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Red-listed wood-inhabiting fungi in natural and managed forest landscapes adjacent to the timberline in central Sweden
Umeå University, Faculty of Science and Technology, Department of Ecology and Environmental Sciences. Department of Wildlife, Fish, and Environmental Studies, Swedish University of Agricultural Sciences, SE-901 83 Umeå, Sweden.
Umeå University, Faculty of Science and Technology, Department of Ecology and Environmental Sciences. Department of Wildlife, Fish, and Environmental Studies, Swedish University of Agricultural Sciences, SE-901 83 Umeå, Sweden.
Umeå University, Faculty of Science and Technology, Department of Ecology and Environmental Sciences. Department of Forest Resource Management, Swedish University of Agricultural Sciences, SE-901 83 Umeå, Sweden.
2014 (English)In: Scandinavian Journal of Forest Research, ISSN 0282-7581, E-ISSN 1651-1891, Vol. 29, no 5, 455-465 p.Article in journal (Refereed) Published
Abstract [en]

Many wood-inhabiting fungi are today threatened as modern forestry practices drastically reduce the amount of dead wood available in various forest ecosystems. We investigated whether the occurrence of red-listed wood-inhabiting fungi differed between natural and managed forest landscapes adjacent to the timberline in the middle part of Sweden. We assessed whether environmental variables such as the degree of human impact, length of forest roads, dead wood volume and quality affected species richness and abundance. The effects of forestry on wood-inhabiting fungi have been assessed in several studies in lowland Swedish forests. Few studies have, however, been conducted in forest landscapes adjacent to the timberline in Sweden. This is potentially important since forests close to the Swedish mountains have been pointed out as one of few intact forest landscapes in Fennoscandia and they are subjected to increasing logging pressure. Similar to other studies, species numbers and abundances were positively correlated with larger volumes of logs in various decay stages. However, never shown previously, the length of forest roads was negatively correlated with species abundance and occurrence of red-listed species. We suggest that a low amount of forest roads can be used as a conservation indicator to localize still-intact forest landscapes.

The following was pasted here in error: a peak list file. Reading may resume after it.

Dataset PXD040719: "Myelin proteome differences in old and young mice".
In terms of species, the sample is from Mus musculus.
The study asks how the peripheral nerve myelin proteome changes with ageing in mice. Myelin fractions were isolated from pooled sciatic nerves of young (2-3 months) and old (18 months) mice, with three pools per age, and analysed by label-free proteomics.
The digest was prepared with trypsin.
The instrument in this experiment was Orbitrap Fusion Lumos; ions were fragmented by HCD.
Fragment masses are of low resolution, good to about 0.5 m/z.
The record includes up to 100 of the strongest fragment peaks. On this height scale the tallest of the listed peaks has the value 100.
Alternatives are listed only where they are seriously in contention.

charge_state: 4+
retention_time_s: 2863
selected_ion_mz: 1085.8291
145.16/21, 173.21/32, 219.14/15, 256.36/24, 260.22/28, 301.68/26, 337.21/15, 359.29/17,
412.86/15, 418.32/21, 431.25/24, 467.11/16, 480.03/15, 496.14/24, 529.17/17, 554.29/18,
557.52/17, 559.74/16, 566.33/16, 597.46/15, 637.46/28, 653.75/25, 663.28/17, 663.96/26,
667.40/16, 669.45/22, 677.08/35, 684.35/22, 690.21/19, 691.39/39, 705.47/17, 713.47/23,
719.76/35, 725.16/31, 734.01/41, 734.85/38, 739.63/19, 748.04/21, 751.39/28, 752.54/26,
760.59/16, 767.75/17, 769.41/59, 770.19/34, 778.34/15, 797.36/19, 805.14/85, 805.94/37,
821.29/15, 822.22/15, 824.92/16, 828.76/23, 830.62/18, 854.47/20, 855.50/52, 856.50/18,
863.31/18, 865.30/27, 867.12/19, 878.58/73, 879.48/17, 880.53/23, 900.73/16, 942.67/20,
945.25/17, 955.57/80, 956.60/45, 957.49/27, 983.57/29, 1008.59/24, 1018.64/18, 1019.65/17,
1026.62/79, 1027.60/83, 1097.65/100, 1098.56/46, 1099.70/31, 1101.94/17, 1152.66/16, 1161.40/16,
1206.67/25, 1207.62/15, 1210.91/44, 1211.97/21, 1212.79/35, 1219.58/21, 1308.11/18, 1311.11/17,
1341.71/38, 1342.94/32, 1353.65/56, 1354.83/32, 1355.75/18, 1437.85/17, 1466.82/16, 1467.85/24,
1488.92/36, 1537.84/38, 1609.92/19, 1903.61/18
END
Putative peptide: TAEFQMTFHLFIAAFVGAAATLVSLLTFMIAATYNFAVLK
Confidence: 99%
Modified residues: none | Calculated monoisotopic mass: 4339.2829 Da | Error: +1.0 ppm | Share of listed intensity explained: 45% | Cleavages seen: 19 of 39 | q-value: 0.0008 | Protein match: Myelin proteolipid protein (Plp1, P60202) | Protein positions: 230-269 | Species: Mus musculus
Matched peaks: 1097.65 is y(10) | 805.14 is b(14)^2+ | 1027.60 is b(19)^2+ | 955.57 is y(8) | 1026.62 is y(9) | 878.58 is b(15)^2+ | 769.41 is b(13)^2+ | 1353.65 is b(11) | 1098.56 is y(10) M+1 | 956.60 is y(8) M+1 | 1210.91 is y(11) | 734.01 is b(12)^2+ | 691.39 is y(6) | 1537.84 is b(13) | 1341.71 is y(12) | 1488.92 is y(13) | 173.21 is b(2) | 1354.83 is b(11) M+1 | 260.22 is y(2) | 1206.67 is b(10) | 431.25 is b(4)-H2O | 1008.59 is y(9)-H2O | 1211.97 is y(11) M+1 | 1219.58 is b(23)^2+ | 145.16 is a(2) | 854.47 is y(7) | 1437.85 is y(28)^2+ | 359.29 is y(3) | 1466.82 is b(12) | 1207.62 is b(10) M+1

Place, publisher, year, edition, pages
Taylor & Francis, 2014. Vol. 29, no 5, 455-465 p.
Keyword [en]
forest conservation, indicator species, boreal forest landscapes, coarse woody debris, human impact, road-free areas
National Category
Ecology
Identifiers
URN: urn:nbn:se:umu:diva-92966DOI: 10.1080/02827581.2014.919353ISI: 000339921400005OAI: oai:DiVA.org:umu-92966DiVA: diva2:746347
Available from: 2014-09-12 Created: 2014-09-09 Last updated: 2017-12-05Bibliographically approved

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Magnusson, MagnusOlsson, JörgenHedenås, Henrik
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CiteExportLink to record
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  • apa
  • ieee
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  • de-DE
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